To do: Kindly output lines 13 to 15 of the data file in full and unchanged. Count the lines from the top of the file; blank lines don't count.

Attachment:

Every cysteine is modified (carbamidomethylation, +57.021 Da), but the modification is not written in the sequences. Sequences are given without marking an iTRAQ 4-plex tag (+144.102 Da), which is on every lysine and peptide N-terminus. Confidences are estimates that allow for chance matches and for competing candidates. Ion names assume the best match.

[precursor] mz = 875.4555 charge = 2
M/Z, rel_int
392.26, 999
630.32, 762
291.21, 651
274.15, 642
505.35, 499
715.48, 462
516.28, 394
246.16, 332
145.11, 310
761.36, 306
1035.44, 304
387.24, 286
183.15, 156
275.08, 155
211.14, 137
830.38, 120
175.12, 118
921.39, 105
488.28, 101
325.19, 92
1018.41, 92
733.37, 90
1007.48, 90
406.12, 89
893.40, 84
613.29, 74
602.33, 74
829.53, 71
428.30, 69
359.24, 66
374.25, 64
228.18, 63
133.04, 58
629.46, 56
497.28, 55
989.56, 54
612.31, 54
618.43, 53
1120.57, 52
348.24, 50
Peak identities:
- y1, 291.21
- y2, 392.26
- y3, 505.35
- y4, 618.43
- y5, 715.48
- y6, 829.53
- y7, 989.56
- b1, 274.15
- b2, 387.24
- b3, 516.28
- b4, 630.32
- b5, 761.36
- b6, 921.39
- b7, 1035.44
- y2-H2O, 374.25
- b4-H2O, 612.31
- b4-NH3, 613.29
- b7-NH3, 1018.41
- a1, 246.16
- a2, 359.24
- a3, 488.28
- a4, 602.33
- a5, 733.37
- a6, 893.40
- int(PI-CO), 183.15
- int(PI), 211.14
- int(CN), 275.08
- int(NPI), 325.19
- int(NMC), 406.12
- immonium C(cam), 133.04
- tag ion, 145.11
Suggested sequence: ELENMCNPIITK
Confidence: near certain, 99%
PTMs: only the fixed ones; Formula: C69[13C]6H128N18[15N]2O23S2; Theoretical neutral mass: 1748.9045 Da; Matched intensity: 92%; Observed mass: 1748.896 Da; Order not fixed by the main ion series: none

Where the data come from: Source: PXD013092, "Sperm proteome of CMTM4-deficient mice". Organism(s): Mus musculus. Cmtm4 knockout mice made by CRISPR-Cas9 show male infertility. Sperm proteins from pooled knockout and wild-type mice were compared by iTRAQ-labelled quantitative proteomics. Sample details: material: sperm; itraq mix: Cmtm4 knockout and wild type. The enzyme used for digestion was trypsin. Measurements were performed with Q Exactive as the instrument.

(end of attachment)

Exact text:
761.36, 306
1035.44, 304
387.24, 286